I was solving a physics questions and was stuck on this differential equation: $y^{\prime \prime}(x)= a \cos (y)$, where $a$ is some constant.

I have no idea how to start. Please give a hint.

  • $\begingroup$ From Wolfram Alpha this is not looking very pretty $\endgroup$ – gt6989b Apr 24 at 4:11
  • $\begingroup$ This is a very nonlinear equation. Only certain classes are exactly solvable. This is not one of them. Best you can do is a numerical solution. $\endgroup$ – Cameron Williams Apr 24 at 4:14
  • $\begingroup$ @mnc8765, the method I present is a pretty standard one for solving such differential equations in physics. The integration gives an implicit relationship between $x$ and $y$ which can be inverted using numerical calculations. If you have initial values for $y'(0)$ and $y(0)$ then my approach can be adapted to accomodate them. $\endgroup$ – Spencer Apr 24 at 4:19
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    $\begingroup$ change variable to $\theta = \frac{\pi}{2} - y$, your equation becomes $\theta'' + a \sin\theta = 0$, the equation for a simple pendulum. The solution of $\theta$ can be expressed in terms of Jacobi amplitude (as pointed out in David G. Stork's answer) $\endgroup$ – achille hui Apr 24 at 5:32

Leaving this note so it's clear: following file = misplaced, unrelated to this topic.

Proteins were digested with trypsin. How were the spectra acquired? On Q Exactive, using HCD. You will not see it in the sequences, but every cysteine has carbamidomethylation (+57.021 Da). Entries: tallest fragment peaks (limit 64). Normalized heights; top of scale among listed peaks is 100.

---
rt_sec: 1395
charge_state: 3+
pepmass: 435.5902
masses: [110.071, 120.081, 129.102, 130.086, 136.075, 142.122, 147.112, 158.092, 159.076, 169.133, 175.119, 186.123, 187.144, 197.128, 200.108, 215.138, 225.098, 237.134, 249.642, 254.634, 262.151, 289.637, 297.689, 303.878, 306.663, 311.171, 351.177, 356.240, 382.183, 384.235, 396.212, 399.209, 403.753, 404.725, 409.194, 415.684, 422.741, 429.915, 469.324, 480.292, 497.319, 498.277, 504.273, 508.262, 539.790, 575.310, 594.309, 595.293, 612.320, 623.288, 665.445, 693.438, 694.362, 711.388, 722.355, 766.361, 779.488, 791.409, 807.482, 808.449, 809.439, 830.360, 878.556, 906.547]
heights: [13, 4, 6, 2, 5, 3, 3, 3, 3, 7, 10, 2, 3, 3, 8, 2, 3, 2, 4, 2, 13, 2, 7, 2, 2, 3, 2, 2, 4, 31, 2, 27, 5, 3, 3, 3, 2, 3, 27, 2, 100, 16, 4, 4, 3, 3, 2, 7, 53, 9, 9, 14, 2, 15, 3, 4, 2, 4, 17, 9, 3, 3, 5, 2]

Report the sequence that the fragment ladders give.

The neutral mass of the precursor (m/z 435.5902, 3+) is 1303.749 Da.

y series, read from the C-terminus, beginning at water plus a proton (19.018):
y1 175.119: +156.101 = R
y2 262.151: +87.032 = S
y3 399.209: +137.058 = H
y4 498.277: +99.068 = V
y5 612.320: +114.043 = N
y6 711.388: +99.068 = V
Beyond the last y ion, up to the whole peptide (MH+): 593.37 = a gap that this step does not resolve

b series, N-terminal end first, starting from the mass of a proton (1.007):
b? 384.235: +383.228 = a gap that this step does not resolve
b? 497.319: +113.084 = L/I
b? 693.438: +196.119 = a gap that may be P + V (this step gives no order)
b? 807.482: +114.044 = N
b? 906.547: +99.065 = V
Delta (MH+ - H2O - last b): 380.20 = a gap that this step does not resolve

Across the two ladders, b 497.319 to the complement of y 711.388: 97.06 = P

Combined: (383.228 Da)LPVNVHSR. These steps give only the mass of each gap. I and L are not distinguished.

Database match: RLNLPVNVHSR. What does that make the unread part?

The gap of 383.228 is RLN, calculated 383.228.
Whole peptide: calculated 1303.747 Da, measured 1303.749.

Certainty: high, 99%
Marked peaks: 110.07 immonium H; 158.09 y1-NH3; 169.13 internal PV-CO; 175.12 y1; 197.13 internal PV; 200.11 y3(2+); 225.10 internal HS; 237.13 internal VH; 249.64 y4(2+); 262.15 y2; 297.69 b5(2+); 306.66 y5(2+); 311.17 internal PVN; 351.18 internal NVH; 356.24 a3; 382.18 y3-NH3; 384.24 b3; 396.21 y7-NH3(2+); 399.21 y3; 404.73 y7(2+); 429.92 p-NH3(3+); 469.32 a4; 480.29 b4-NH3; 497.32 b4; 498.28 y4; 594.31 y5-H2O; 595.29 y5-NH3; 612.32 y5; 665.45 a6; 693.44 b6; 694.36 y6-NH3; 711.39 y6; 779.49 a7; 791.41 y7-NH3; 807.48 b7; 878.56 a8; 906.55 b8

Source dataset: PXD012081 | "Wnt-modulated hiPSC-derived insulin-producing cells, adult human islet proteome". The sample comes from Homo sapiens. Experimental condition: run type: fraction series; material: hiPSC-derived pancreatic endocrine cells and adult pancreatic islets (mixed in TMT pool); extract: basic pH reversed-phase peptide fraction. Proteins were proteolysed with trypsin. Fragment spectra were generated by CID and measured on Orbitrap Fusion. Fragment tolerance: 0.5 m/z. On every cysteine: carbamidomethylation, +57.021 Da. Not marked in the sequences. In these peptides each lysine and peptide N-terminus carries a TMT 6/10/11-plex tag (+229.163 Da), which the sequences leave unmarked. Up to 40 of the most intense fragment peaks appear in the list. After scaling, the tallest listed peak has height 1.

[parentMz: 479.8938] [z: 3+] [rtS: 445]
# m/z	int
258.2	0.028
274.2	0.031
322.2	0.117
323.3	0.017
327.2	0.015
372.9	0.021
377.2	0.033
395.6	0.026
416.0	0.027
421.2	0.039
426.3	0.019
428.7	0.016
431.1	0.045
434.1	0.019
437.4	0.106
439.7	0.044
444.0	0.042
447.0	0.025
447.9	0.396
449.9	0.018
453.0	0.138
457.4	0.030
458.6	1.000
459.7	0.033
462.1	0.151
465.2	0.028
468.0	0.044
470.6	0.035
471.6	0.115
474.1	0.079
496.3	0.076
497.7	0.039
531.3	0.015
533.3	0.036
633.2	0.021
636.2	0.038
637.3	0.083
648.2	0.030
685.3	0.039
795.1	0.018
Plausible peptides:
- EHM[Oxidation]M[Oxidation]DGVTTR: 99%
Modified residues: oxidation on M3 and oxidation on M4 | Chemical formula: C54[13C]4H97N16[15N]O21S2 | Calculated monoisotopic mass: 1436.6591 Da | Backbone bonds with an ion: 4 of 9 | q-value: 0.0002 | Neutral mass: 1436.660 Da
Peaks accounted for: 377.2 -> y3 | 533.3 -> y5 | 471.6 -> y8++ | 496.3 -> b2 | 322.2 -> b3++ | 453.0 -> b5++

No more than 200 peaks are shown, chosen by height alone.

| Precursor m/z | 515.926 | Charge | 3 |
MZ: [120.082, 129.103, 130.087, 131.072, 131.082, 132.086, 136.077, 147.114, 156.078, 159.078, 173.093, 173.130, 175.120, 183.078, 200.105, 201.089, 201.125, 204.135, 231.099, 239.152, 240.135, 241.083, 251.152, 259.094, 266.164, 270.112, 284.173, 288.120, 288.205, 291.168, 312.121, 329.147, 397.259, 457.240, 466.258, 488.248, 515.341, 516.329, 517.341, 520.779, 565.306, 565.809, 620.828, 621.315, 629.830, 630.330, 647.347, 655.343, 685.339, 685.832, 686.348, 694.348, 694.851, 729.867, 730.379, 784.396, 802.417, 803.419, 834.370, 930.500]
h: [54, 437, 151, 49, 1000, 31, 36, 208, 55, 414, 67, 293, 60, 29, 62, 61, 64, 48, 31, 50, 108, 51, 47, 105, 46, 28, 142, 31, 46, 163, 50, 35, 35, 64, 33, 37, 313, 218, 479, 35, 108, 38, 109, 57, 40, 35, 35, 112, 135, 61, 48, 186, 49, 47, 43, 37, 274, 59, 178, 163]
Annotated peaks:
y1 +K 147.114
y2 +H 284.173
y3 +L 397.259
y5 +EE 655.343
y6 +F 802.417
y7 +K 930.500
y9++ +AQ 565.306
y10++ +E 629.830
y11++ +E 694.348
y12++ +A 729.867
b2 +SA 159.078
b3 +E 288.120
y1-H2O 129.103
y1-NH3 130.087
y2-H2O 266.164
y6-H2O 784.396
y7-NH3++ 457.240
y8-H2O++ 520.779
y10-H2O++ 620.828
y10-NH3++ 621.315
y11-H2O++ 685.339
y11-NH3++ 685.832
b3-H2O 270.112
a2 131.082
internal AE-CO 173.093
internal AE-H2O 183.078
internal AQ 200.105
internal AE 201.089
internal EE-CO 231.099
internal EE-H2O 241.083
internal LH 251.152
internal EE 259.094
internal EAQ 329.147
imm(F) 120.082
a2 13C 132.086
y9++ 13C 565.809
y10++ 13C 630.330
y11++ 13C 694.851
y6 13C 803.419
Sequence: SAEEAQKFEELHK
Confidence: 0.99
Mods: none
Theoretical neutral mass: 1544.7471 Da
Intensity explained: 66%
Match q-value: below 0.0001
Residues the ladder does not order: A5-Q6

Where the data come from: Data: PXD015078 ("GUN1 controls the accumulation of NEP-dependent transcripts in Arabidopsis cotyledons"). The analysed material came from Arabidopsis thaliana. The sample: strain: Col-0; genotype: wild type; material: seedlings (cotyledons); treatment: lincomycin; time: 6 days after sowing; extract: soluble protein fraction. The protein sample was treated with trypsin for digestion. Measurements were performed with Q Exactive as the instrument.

• $\begingroup$ You now have two answers to your question, and some very good advice in the comments. Is there something you still need clarified at this point? If not then it would be appropriate to accept one of the answers. $\endgroup$ – Spencer Apr 24 at 15:21

Let $$z=\frac{dy}{dx},$$ then $$\frac{d^2y}{dx^2} = \frac{dz}{dx} = \frac{dz}{dy} \frac{dy}{dx} = \frac{dz}{dy} z $$

Now we will apply this to your differential equation,

$$ \frac{d^2y}{dx^2} = a \cos(y)$$

$$ z \frac{dz}{dy} = a \cos(y)$$

$$ \int z \ dz= \int a \cos(y)\ dy$$

$$ \frac12 z^2 = a \sin(y) + C$$

Solve for $z$ and then integrate

$$ z = \sqrt{2}\sqrt{ a \sin(y) + C}$$

$$ \frac{dy}{dx} = \sqrt{2}\sqrt{ a \sin(y) + C}$$

$$ \int \frac{dy}{\sqrt{2}\sqrt{ a \sin(y) + C} } = \int dx $$

$$\boxed{ \int \frac{dy}{\sqrt{2}\sqrt{ a \sin(y) + C} } = x + D }$$


As a physicist, I have a sneaking suspicion that you've mis-copied your equation (which is very close to one of the most important physics equations).

But if not, here's your answer:

$$\left\{\left\{y(x)\to \frac{1}{2} \left(\pi -4 \text{am}\left(\frac{1}{2} \sqrt{\left(2 a+c_1\right) \left(x+c_2\right){}^2}|\frac{4 a}{2 a+c_1}\right)\right)\right\},\left\{y(x)\to \frac{1}{2} \left(4 \text{am}\left(\frac{1}{2} \sqrt{\left(2 a+c_1\right) \left(x+c_2\right){}^2}|\frac{4 a}{2 a+c_1}\right)+\pi \right)\right\}\right\}$$

  • $\begingroup$ Thanks David. I was trying to analyse the trajectory of a charged particle entering a magnetic field ( in z direction varying with x) at origin with a certain velocity ( along x axis). Any thoughts... $\endgroup$ – mnc8765 Apr 24 at 15:56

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